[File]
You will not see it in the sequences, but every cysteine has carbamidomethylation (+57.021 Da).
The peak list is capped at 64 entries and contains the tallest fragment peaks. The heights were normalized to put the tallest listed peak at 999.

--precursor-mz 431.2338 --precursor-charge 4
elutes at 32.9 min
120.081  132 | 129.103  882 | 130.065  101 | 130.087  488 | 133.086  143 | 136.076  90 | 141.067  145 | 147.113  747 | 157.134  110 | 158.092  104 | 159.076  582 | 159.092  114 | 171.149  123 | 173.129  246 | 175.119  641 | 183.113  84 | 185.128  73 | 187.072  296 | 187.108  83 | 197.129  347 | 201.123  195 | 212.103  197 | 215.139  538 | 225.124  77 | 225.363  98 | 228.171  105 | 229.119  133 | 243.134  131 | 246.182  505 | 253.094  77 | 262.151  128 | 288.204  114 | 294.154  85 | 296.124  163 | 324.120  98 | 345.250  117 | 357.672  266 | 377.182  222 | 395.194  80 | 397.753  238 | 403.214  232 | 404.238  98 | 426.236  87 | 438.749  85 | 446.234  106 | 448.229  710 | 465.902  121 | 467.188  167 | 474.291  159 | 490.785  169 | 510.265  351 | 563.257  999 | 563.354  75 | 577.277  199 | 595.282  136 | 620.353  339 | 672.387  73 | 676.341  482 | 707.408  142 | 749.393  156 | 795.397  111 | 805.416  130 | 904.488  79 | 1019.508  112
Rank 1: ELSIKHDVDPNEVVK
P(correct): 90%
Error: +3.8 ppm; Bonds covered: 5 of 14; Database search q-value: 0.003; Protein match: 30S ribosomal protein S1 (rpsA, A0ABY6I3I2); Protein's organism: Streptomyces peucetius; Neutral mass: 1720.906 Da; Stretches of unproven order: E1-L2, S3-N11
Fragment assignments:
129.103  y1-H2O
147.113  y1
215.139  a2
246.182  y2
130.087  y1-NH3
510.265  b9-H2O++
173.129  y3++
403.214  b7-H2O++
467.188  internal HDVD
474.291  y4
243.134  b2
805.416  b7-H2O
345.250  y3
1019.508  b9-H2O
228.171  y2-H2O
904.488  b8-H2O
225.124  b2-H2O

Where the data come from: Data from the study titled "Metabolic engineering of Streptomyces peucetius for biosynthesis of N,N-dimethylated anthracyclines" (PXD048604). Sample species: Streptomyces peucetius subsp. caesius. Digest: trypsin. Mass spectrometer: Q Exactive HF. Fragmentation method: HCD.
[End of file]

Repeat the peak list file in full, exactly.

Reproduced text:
You will not see it in the sequences, but every cysteine has carbamidomethylation (+57.021 Da).
The peak list is capped at 64 entries and contains the tallest fragment peaks. The heights were normalized to put the tallest listed peak at 999.

--precursor-mz 431.2338 --precursor-charge 4
elutes at 32.9 min
120.081  132 | 129.103  882 | 130.065  101 | 130.087  488 | 133.086  143 | 136.076  90 | 141.067  145 | 147.113  747 | 157.134  110 | 158.092  104 | 159.076  582 | 159.092  114 | 171.149  123 | 173.129  246 | 175.119  641 | 183.113  84 | 185.128  73 | 187.072  296 | 187.108  83 | 197.129  347 | 201.123  195 | 212.103  197 | 215.139  538 | 225.124  77 | 225.363  98 | 228.171  105 | 229.119  133 | 243.134  131 | 246.182  505 | 253.094  77 | 262.151  128 | 288.204  114 | 294.154  85 | 296.124  163 | 324.120  98 | 345.250  117 | 357.672  266 | 377.182  222 | 395.194  80 | 397.753  238 | 403.214  232 | 404.238  98 | 426.236  87 | 438.749  85 | 446.234  106 | 448.229  710 | 465.902  121 | 467.188  167 | 474.291  159 | 490.785  169 | 510.265  351 | 563.257  999 | 563.354  75 | 577.277  199 | 595.282  136 | 620.353  339 | 672.387  73 | 676.341  482 | 707.408  142 | 749.393  156 | 795.397  111 | 805.416  130 | 904.488  79 | 1019.508  112
Rank 1: ELSIKHDVDPNEVVK
P(correct): 90%
Error: +3.8 ppm; Bonds covered: 5 of 14; Database search q-value: 0.003; Protein match: 30S ribosomal protein S1 (rpsA, A0ABY6I3I2); Protein's organism: Streptomyces peucetius; Neutral mass: 1720.906 Da; Stretches of unproven order: E1-L2, S3-N11
Fragment assignments:
129.103  y1-H2O
147.113  y1
215.139  a2
246.182  y2
130.087  y1-NH3
510.265  b9-H2O++
173.129  y3++
403.214  b7-H2O++
467.188  internal HDVD
474.291  y4
243.134  b2
805.416  b7-H2O
345.250  y3
1019.508  b9-H2O
228.171  y2-H2O
904.488  b8-H2O
225.124  b2-H2O

Where the data come from: Data from the study titled "Metabolic engineering of Streptomyces peucetius for biosynthesis of N,N-dimethylated anthracyclines" (PXD048604). Sample species: Streptomyces peucetius subsp. caesius. Digest: trypsin. Mass spectrometer: Q Exactive HF. Fragmentation method: HCD.